YOU WILL MEET A TALL DARK STRANGER
Review by Michael Jacobson
Stars: Antonio Banderas, Josh
Brolin, Anthony Hopkins, Gemma Jones, Freida Pinto, Lucy Punch, Naomi Watts
Director: Woody Allen
Audio: DTS HD
Video: Anamorphic Widescreen 1.78:1
Features: Trailer, Preview
Length: 96 Minutes
Release Date: February 15, 2011
“How ironic and beautiful is life.”
I've been a Woody Allen fan since I was a preteen, but I have to say, as the Woodman gets older, I worry about his state of mind.
It's not that I fear he's becoming unbalanced, but just that he seems so...unhappy. His movies of late have been beautifully written and acted pieces of pessimism in which he seems to view human beings only for having a great capacity to screw up their lives.
You Will Meet a Tall Dark Stranger seems to reflect Allen's great love of Ingmar Bergman in that it's like Smiles of a Summer Night without any cheer. It focuses on couples unsatisfied with their marriages for one reason or another, who seek fulfillment in others only to find that relationship happiness is an illusion. The only one who seems to find it is a woman obsessed with a charlatan fortune teller who ends up with another man who believes in past lives and alignments of stars.
She is Helena (Stone), a sweet aging woman whose husband of more than 40 years Alfie (Hopkins) has left. Why? He felt she was getting old while he still clung to a spark of youth. It turns Helena's world upside down and sends her into the arms of a fraud medium for comfort about her future.
Alfie is no spring chicken either, but he hits the gym, hangs out with younger co-workers, buys a car and marries a young “actress” Charmaine (Punch), who is way too young and too hot to be attracted to Alfie for anything other than his bank book. Alfie either doesn't know or doesn't care.
They have a daughter Sally (Watts) having marital problems of her own. Her husband Roy (Brolin) graduated medical school but never sought his license, turning to writing instead. His first book was a success, but his subsequent efforts failed one right after the other, meaning they have to rely on loans from Helena just to stay alive.
It also makes Sally the sole breadwinner, working as an assistant for a handsome gallery owner Greg (Banderas). But romance is also in the air for Roy when he begins to watch a beautiful flamenco guitarist named Dia (Pinto) from his window while he writes.
Dia is engaged and Roy is married, but it doesn't stop him from convincing her to come out for a few harmless lunch dates. But what does Roy, a failing writer, have to offer Dia? The answer actually comes when a friend shares a terrific first novel he's been secretly writing...and it soon opens up an opportunity of immoral proportions.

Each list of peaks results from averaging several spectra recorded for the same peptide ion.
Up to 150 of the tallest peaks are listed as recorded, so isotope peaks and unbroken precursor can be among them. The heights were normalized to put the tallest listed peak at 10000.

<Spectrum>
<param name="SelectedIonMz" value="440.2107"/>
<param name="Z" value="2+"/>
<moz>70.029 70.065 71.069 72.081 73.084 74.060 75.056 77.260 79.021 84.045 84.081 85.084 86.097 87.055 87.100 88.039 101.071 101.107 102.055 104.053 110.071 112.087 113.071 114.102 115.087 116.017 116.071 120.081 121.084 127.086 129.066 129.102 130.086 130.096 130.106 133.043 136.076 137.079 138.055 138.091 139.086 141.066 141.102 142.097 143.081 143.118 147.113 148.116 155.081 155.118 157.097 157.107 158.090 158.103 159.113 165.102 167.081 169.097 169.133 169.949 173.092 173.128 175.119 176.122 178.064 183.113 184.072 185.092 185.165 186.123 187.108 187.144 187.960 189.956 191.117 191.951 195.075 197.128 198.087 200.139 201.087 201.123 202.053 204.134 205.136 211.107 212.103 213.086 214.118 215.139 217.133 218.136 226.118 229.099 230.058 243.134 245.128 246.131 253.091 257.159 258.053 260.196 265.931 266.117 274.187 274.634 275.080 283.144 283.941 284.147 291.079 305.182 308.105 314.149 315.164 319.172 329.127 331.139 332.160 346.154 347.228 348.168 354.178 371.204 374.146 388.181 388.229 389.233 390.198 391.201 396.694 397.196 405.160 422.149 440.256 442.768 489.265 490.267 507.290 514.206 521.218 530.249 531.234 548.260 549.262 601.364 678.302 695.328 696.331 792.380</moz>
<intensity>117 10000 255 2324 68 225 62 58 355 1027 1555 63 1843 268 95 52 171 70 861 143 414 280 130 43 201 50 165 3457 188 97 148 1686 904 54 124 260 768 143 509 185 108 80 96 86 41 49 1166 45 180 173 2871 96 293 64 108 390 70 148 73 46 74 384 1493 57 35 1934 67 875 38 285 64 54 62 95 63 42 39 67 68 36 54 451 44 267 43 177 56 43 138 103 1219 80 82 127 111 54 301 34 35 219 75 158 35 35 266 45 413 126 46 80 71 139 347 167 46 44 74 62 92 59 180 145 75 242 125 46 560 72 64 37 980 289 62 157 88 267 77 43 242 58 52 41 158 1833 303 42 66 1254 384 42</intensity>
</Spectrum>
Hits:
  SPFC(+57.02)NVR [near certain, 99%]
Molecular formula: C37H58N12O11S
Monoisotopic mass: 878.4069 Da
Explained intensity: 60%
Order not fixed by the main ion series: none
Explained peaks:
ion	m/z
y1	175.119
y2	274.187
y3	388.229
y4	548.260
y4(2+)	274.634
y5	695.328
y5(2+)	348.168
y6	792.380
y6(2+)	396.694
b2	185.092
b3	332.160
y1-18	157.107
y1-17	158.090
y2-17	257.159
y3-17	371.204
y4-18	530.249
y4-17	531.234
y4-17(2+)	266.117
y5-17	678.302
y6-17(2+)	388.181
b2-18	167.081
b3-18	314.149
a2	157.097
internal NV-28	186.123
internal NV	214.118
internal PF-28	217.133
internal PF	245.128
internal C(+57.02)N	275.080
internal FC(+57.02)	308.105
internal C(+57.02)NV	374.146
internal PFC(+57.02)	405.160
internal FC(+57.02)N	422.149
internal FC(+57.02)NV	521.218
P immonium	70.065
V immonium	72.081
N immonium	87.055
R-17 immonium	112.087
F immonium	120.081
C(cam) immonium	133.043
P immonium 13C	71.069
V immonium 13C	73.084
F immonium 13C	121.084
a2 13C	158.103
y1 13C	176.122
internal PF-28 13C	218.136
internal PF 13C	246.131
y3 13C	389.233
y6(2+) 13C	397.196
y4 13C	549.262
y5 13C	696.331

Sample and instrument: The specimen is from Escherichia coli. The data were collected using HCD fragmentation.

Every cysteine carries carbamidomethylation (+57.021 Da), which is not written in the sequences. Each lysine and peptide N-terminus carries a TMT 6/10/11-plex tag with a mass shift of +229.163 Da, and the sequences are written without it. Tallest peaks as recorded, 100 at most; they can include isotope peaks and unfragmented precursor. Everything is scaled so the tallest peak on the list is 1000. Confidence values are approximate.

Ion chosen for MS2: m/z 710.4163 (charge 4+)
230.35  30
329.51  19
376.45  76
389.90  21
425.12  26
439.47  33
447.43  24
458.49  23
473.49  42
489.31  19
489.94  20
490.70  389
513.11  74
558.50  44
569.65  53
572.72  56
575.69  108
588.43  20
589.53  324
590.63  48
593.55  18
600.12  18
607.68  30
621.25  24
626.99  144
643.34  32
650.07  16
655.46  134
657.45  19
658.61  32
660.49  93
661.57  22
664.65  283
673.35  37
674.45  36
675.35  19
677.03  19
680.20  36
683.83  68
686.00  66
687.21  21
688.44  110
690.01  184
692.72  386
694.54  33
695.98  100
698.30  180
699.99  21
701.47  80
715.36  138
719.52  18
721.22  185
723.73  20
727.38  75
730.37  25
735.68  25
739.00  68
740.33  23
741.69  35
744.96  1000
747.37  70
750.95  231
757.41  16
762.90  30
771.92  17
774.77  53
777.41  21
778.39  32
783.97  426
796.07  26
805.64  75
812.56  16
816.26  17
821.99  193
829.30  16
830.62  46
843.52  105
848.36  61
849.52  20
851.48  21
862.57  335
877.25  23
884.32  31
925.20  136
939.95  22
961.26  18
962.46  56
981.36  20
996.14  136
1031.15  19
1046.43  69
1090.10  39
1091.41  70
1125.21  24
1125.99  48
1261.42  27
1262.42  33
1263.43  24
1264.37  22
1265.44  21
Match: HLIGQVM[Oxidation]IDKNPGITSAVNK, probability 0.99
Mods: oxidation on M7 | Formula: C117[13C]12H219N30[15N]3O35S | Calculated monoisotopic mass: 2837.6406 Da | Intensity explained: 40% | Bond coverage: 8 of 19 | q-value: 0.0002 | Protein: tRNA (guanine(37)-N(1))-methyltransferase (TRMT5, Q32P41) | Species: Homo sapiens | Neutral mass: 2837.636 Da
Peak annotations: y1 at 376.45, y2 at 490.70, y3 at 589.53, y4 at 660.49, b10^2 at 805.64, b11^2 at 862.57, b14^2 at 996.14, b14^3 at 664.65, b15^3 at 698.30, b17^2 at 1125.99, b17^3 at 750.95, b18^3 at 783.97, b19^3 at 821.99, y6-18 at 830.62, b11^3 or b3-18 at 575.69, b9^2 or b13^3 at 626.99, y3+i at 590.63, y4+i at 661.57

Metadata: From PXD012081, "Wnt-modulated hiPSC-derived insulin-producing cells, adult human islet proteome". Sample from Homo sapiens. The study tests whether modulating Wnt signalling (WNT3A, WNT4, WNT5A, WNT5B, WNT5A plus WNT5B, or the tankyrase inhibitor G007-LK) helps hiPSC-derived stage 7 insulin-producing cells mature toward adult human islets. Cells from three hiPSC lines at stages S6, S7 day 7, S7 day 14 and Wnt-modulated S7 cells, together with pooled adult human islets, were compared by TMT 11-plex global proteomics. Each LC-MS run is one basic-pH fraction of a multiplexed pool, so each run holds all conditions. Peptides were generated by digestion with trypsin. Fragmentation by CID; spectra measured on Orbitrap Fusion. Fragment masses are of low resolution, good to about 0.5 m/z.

Meanwhile, Sally pines for Greg, who has a failing marriage of his own, but her real chance at happiness comes with a chance to open her own gallery. All she needs is a loan from Helena, but Helena has become to obsessed with the instructions of her fortune teller to see beyond the whimsy of it all.
And of course, Alfie begins to regret his impulsive decision as his money dwindles away in keeping Charmaine happy while she doesn't seem to regard fidelity as a true marriage vow. She wasn't really an “actress”, but you probably figured that out. “Her only acting experience is faking orgasms,” Sally muses.
In the end, nothing is wrapped up neatly for audiences to take home. Irresolution is the story of the day. Every character seems lost and teetering on the edge of permanent misery, and though Woody is kind enough not to push them over the edge in front of our eyes, he doesn't give us much hope that there are lights at the ends of tunnels for anyone. Only Helena seems happy and content, but based on what exactly?
It's a sobering film from a man who has made us laugh for decades, but in all honesty, has also given us some of our best movie dramas. The whole story feels like a symphony of despair and self-made unhappiness. Yet I have to give it a marginal recommendation for two reasons: the script, despite the downbeats, is terrific, insightful and real, and the cast is amazing from start to finish.
Woody has changed a lot in recent years. Off the top of my head, I can't remember his last New York based picture (this one takes place in London), and I'm starting not to remember the last movie he gave us that had a sense of optimism about life, love, and humanity in general.
If an artist is going to attack human misery for all to see, I'm at least glad it's one as talented and literate as Allen. But with each new movie, I think to myself how much I'd like to shake his hand, and instead of offering accolades as a lifelong fan, simply say to the man, “It's not so bad.”
England is beautiful in high definition, and though this film may lack some of the cinematographic stylings of other Allen movies, there is still a crispness and clarity of the images that is quite lovely. Detail levels are sharp throughout, and coloring all the way is superbly natural looking.
Is there finally a Woody Allen movie not in mono? The box doesn't say, but there is a DTS HD soundtrack that certainly sounds like things are moving around. It's mostly geared toward the spoken words, but as usual, there are nice songs to accompany the goings-on, plus some lovely classical guitar.
Features ˝ *
Once Woody releases a movie, he never views it again, so there's not much chance for extras with his pictures. Here we get a trailer and a preview.
You Will Meet a Tall Dark Stranger isn't vintage Woody Allen, but it offers his usual good writing and casting and continues to reflect what can only be considered his more pessimistic outlook on seeking fulfillment in all the wrong ways and the sadness we tend to bring on ourselves because we can't find happiness in what we already have.